Adrian Clarke is looking at key tactical talking points ahead of Matchweek 2.
Since taking over from Maurizio Sarri, the west Londoners' head coach has set out his team to play bold and attacking football.
In their last three pre-season friendlies Chelsea scored 11 goals and conceded eight.
This adventurous approach was evident in the opening encounter of their Premier League campaign as the Blues had 18 shots, including seven on target, at Manchester United.
However, their attacking intent was undermined by mistakes at the back and a lack of compactness as a team when possession was lost.
Beaten 4-0 at Old Trafford, Chelsea were picked off on turnovers and must quickly learn from their mistakes to handle a Leicester City side who are known for their fast transitions.
Solidifying the spine
Lampard made a subtle adjustment to his tactics against Liverpool in the UEFA Super Cup on Wednesday evening.
Having used a 4-2-3-1 system against Man Utd, he opted for closer to a 4-3-3 shape in Istanbul.
But the 41-year-old will not rip up his "Plan A" after two defeats, so against Leicester I expect Chelsea to revert to 4-2-3-1, with Mason Mount given a free attacking midfield role and the full-backs pushing high and wide.
This shape was a big plus when the Blues passed the ball around inside opposition territory, but when moves broke down they found themselves vulnerable to the counter-attack.
Man Utd made them pay on the break, exploiting the holes that were left in midfield, as well as down the sides of their central defenders.
Lampard can tweak his gameplan by restricting his full-backs' attacking responsibility, or asking Mount to play a little deeper.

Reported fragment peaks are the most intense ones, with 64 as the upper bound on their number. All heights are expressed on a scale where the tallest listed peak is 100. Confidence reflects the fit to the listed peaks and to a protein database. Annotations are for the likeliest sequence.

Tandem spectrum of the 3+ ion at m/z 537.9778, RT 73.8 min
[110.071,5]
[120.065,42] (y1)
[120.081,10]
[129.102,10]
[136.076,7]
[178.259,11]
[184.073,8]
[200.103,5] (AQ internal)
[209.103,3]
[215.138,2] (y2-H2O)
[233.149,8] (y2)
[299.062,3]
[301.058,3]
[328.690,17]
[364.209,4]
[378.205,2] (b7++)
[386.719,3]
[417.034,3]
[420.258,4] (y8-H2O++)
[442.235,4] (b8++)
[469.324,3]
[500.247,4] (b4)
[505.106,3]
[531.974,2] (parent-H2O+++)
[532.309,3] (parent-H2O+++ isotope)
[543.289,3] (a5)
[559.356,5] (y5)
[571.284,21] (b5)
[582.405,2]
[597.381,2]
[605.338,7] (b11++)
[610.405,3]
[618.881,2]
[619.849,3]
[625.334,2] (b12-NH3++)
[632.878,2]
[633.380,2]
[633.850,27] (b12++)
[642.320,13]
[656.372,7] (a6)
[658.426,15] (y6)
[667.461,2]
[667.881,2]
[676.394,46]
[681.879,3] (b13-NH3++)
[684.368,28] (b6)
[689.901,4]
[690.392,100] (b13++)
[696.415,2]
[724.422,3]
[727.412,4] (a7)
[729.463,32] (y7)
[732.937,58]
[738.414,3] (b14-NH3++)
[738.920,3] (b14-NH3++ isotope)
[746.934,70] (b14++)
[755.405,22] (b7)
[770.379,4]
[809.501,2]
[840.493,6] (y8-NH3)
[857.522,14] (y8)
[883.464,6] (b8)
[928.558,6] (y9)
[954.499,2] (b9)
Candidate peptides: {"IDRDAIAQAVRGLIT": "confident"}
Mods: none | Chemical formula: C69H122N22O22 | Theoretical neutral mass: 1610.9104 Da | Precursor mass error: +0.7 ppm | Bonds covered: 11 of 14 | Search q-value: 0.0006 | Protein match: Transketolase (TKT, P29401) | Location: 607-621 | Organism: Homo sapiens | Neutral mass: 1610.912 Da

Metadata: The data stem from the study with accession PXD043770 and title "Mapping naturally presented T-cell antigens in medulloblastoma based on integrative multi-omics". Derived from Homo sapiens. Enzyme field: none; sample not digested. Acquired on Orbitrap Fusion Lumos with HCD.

The greatest boost for the Blues' boss is the return of N'Golo Kante, who recovered from injury in time to start against Liverpool in midweek.
Jorginho's lack of pace means he can be overrun, and Kovacic's off-the-ball work is not nearly as effective as Kante's.
As a consequence, Man Utd enjoyed too much space in central areas.
Kante's defensive nous and outstanding mobility would certainly reinforce that unit.
If Lampard's side continue to play with as much ambition going forward, they will need their best defensive midfielder on the pitch to protect the inexperienced centre-back pairing of Andreas Christensen and Kurt Zouma.
They may have drawn a blank in the goalless draw at home to Wolverhampton Wanderers, but Leicester are capable of hurting Chelsea.
Jamie Vardy has the pace and intelligence to spin in behind their central defenders, or into wide areas when the Blues full-backs are advanced.
So do not be surprised if Brendan Rodgers' side move rapidly from defence to attack on turnovers.
When play builds through the thirds, Chelsea's central midfield pairing could also be overloaded.
Leicester also press well and excel at winning the ball back in advanced positions.
We saw this against Wolves, when they recovered possession numerous times inside the opposition half.
Roared on by a Stamford Bridge crowd who will be eager to see their legendary former midfielder lead them to a first Premier League victory of 2019/20, I anticipate a lively display from Chelsea.
But tactically, Lampard may need to make one or two slight adjustments to ensure his side are less open when possession is lost than they were last weekend.
If such tweaks are overlooked, Leicester can make it another blue day for Chelsea.